Front Page Titles (by Subject) LETTER I.: Introduction. - Defence of Usury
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LETTER I.: Introduction. - Jeremy Bentham, Defence of Usury 
Defence of Usury; shewing the Impolicy of the Present Legal Restraints on the Terms of Pecuniary Bargains; in Letters to a Friend. To which is added A Letter to Adam Smith, Esq. LL.D. on the Discouragements opposed by the above Restraints to the Progress of Inventive Industry; and to which is also added, A Protest against Law-Taxes (London: Payne and Foss, 1818).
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Crichoff, in White Russia, January 1787.
Among the various species or modifications of liberty, of which on different occasions we have heard so much in England, I do not recollect ever seeing any thing yet offered in behalf of the liberty of making one's own terms in money-bargains. From so general and universal a neglect, it is an old notion of mine, as you well know, that this meek and unassuming species of liberty has been suffering much injustice.
A fancy has taken me, just now, to trouble you with my reasons: which, if you think them capable of answering any good purpose, you may forward to the press: or in the other case, what will give you less trouble, to the fire.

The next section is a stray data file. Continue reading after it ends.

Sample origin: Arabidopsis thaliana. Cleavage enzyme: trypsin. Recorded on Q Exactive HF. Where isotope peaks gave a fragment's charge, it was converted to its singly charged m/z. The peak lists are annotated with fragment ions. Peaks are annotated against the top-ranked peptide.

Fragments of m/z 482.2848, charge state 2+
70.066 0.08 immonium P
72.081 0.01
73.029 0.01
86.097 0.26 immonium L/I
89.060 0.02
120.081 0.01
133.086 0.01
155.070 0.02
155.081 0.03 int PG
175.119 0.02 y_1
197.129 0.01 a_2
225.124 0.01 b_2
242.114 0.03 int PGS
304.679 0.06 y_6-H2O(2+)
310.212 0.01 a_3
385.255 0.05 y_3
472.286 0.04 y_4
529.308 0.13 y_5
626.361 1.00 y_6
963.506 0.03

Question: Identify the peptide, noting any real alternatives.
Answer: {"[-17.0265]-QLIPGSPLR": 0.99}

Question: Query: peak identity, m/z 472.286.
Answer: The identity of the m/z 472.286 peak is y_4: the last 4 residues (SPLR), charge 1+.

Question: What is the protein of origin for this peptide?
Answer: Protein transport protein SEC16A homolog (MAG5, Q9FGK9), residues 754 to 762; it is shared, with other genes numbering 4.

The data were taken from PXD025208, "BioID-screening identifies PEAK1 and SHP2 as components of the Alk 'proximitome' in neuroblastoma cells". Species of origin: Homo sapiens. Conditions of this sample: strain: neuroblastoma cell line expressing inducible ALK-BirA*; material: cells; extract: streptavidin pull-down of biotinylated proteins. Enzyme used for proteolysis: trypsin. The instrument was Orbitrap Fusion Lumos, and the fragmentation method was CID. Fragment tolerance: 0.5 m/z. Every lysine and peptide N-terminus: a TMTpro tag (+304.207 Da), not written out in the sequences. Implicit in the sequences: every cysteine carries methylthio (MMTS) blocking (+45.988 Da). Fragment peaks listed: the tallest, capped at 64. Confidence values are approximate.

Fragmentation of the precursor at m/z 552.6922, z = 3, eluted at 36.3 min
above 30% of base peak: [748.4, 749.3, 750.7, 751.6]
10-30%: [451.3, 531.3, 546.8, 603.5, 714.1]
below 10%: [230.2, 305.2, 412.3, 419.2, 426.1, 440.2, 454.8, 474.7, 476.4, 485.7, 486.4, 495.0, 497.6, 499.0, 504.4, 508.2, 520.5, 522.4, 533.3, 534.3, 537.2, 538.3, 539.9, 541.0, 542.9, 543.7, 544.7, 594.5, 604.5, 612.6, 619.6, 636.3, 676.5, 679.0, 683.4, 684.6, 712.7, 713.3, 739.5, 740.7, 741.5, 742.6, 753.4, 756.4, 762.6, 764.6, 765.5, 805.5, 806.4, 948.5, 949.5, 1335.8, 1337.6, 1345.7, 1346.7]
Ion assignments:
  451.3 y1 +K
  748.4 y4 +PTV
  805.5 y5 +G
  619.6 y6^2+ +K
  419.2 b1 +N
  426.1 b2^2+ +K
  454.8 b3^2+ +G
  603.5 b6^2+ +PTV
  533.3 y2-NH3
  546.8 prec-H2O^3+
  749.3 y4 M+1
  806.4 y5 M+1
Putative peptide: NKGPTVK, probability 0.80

In a word, the proposition I have been accustomed to lay down to myself on this subject is the following one, viz. that no man of ripe years and of sound mind, acting freely, and with his eyes open, ought to be hindered, with a view to his advantage, from making such bargain, in the way of obtaining money, as he thinks fit: nor, (what is a necessary consequence) any body hindered from supplying him, upon any terms he thinks proper to accede to.
This proposition, were it to be received, would level, you see, at one stroke, all the barriers which law, either statute or common, have in their united wisdom set up, either against the crying sin of Usury, or against the hard-named and little-heard-of practice of Champerty; to which we must also add a portion of the multifarious, and as little heard-of offence, of Maintenance.
On this occasion, were it any individual antagonist I had to deal with, my part would be a smooth and easy one. "You, who fetter contracts; you, who lay restraints on the liberty of man, it is for you" (I should say) "to assign a reason for your doing so." That contracts in general ought to be observed, is a rule, the propriety of which, no man was ever yet found wrong-headed enough to deny: if this case is one of the exceptions (for some doubtless there are) which the safety and welfare of every society require should be taken out of that general rule, in this case, as in all those others, it lies upon him, who alledges the necessity of the exception, to produce a reason for it.
This, I say, would be a short and very easy method with an individual: but, as the world has no mouth of its own to plead by, no certain attorney by which it can "come and defend this force and injury," I must even find arguments for it at a venture, and ransack my own imagination for such phantoms as I can find to fight with.
In favour of the restraints opposed to the species of liberty I contend for, I can imagine but five arguments.
Of all these in their order.